For those who would like to have images with your meditation, here’s our link to YouTube for an audio meditation with images…
Given the conflicted state of our human family, a state we’re more aware of than ever with our globally interconnected network on the web, practices that support a sense of relatedness are needed for all of us. I’ve written many times about how we are kin not only with every other human being on the planet but also with every other lifeform. All of us are born of this planet, which makes all of us part of one earth family.
I started to write a practice on lovingkindness, which I’ve written about many times, and then found myself shifting into thinking about a practice more focused on recognizing our kinship with one another from a particular perspective—from what Thich Nhat Hanh has described: we interare. He has coined a word, a verb, which is also a concept: interbeing. Charles Eisenstein uses this concept in his work, as well, and I recommend watching videos of his on YouTube. Interbeingmeans that we are inescapably interconnected and interdependent, that there is no way for us to be separate from one another nor from the ecological framework of our source of physical life—from Nature, from every functioning aspect of our planet and all the lifeforms on it.Continue Reading
One of the things that always touches me is listening to the critical ways in which so many of us talk to ourselves. It’s as though we culturally tune into a particular channel of self-awareness and are taught to give ourselves a hard time, weighing ourselves down with “shoulds”, comparing ourselves negatively to others, and making sure we jump on ourselves immediately if there is any hint that we might not be measuring up to whatever judgments we may carry.
For many of us, there is also the underlying anxiety, uncertainty, and downright fear that arose during times of trauma when we may have experienced verbal or physical abuse. With abuse tends to come an internal dialogue of self-blame which then grows into an internal litany of what’s wrong with us and why we, or our lives, will never be okay.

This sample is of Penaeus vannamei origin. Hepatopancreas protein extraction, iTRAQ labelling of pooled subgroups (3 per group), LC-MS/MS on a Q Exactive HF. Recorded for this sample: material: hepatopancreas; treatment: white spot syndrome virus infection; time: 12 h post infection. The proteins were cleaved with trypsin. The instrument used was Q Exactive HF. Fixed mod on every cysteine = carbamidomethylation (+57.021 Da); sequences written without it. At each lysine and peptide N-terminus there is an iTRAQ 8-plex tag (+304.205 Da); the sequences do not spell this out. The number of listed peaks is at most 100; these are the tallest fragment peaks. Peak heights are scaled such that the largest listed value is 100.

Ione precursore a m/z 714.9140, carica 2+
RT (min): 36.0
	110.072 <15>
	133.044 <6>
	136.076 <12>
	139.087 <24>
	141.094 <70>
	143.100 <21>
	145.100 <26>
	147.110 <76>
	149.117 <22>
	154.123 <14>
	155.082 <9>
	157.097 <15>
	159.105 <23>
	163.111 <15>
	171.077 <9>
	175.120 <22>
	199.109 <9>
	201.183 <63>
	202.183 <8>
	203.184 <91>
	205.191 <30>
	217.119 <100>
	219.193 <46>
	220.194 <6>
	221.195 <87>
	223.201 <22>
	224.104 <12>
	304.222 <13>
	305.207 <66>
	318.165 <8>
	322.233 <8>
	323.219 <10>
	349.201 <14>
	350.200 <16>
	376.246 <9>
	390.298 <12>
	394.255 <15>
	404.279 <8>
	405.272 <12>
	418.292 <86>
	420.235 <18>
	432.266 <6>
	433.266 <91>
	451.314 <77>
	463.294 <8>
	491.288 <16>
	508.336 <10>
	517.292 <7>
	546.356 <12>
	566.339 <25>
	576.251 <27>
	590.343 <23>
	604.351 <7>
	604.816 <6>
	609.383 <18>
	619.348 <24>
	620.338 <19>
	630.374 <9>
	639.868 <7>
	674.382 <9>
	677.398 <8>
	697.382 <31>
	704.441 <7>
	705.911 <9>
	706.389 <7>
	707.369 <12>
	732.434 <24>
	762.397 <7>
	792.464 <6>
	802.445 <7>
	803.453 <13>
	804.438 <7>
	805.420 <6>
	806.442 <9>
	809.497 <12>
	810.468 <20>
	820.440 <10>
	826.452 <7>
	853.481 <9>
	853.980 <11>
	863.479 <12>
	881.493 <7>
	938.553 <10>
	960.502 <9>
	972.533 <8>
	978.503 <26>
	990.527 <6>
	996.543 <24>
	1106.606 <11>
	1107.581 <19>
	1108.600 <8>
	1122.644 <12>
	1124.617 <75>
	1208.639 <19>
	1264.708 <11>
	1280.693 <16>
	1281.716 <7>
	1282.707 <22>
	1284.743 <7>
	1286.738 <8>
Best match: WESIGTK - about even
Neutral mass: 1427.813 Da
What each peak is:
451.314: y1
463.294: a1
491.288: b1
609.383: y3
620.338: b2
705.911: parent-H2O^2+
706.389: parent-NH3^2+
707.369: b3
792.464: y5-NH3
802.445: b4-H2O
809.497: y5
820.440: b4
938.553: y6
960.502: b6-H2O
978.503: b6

Recently, I watched a Tedx Talk by Andrew Newman, the creator of the Conscious Bedtime Story Club and the author of many children’s books. The talk is entitled, “Why the Last 20 Minutes of the Day Matter” and I was captivated by what Andrew had to say. Here’s a link to his talk: https://www.youtube.com/watch?v=sfcZhlK-FAUContinue Reading
The other day, two things happened in rapid succession that got me to thinking about how we interact with each other in our everyday world. Going downstairs in an elevator in my apartment building one morning, two people got on at different floors as the elevator went down to the lobby and both of them, as soon as they were in the elevator, locked their attention onto their phones. No “good morning” or “how are you”…just immediately heads down writing texts. Then, when I was out on the street, I noticed that most people were so engrossed in their phones that some people were nearly bumping into others. That same morning, while walking across the park, I also noticed the people who were looking at their phones rather than the trees, dogs, or other people.
All this got me to thinking about how we have been programmed in recent years not to take time to notice or interact with one another in ways that were a matter of course in the years I was growing into adulthood. Watching people almost bump into each other while walking along, and being present to absolute silence in the elevator (which doesn’t happen all the time, for sure), touched into a sense of a different level of disconnection from one another than I am used to observing and/or experiencing. This sense of disconnection seems to me to also show up in Facebook posts, and I’m sure also in other places, where people’s comments about public figures or one another are stunningly disrespectful.
As I have continued to notice people locking in on their phones in situations where, in prior years, there might have been a bit of polite conversation, I got to wondering what would happen if I decided to make a concerted effort not only to be cordial to people along the way, but also to emphasize—in my thoughts as well as my actions—an active attitude of respect. One of the results of this practice is that I just about always say hello to people on the elevator, unless they are already engrossed in their phones. These are brief encounters, but I feel better when I’ve acknowledged someone who’s sharing the elevator ride with me. It’s not that I press for conversation. Instead, it’s just an acknowledgment that there are more than just myself sharing the same space.Continue Reading